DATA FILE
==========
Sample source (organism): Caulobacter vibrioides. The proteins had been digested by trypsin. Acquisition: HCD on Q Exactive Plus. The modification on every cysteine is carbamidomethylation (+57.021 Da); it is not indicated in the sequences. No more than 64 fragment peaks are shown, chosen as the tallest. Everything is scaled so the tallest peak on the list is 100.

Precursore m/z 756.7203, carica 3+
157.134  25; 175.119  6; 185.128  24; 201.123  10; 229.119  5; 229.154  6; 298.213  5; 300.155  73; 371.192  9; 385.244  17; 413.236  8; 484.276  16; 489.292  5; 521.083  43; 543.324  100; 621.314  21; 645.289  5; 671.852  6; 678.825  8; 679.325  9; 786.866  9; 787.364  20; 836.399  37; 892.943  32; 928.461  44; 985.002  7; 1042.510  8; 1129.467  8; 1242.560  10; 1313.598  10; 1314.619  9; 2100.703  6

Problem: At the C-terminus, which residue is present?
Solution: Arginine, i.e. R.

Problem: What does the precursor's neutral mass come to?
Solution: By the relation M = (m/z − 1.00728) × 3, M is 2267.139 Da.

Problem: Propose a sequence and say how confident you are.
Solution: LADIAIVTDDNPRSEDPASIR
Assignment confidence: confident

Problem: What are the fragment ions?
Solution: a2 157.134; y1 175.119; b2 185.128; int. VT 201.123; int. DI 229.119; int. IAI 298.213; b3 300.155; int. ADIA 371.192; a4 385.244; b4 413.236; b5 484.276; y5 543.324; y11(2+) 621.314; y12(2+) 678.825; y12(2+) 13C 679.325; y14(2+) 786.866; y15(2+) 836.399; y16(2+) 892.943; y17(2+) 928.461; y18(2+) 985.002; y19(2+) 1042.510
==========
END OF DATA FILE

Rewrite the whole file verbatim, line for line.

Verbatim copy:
Sample source (organism): Caulobacter vibrioides. The proteins had been digested by trypsin. Acquisition: HCD on Q Exactive Plus. The modification on every cysteine is carbamidomethylation (+57.021 Da); it is not indicated in the sequences. No more than 64 fragment peaks are shown, chosen as the tallest. Everything is scaled so the tallest peak on the list is 100.

Precursore m/z 756.7203, carica 3+
157.134  25; 175.119  6; 185.128  24; 201.123  10; 229.119  5; 229.154  6; 298.213  5; 300.155  73; 371.192  9; 385.244  17; 413.236  8; 484.276  16; 489.292  5; 521.083  43; 543.324  100; 621.314  21; 645.289  5; 671.852  6; 678.825  8; 679.325  9; 786.866  9; 787.364  20; 836.399  37; 892.943  32; 928.461  44; 985.002  7; 1042.510  8; 1129.467  8; 1242.560  10; 1313.598  10; 1314.619  9; 2100.703  6

Problem: At the C-terminus, which residue is present?
Solution: Arginine, i.e. R.

Problem: What does the precursor's neutral mass come to?
Solution: By the relation M = (m/z − 1.00728) × 3, M is 2267.139 Da.

Problem: Propose a sequence and say how confident you are.
Solution: LADIAIVTDDNPRSEDPASIR
Assignment confidence: confident

Problem: What are the fragment ions?
Solution: a2 157.134; y1 175.119; b2 185.128; int. VT 201.123; int. DI 229.119; int. IAI 298.213; b3 300.155; int. ADIA 371.192; a4 385.244; b4 413.236; b5 484.276; y5 543.324; y11(2+) 621.314; y12(2+) 678.825; y12(2+) 13C 679.325; y14(2+) 786.866; y15(2+) 836.399; y16(2+) 892.943; y17(2+) 928.461; y18(2+) 985.002; y19(2+) 1042.510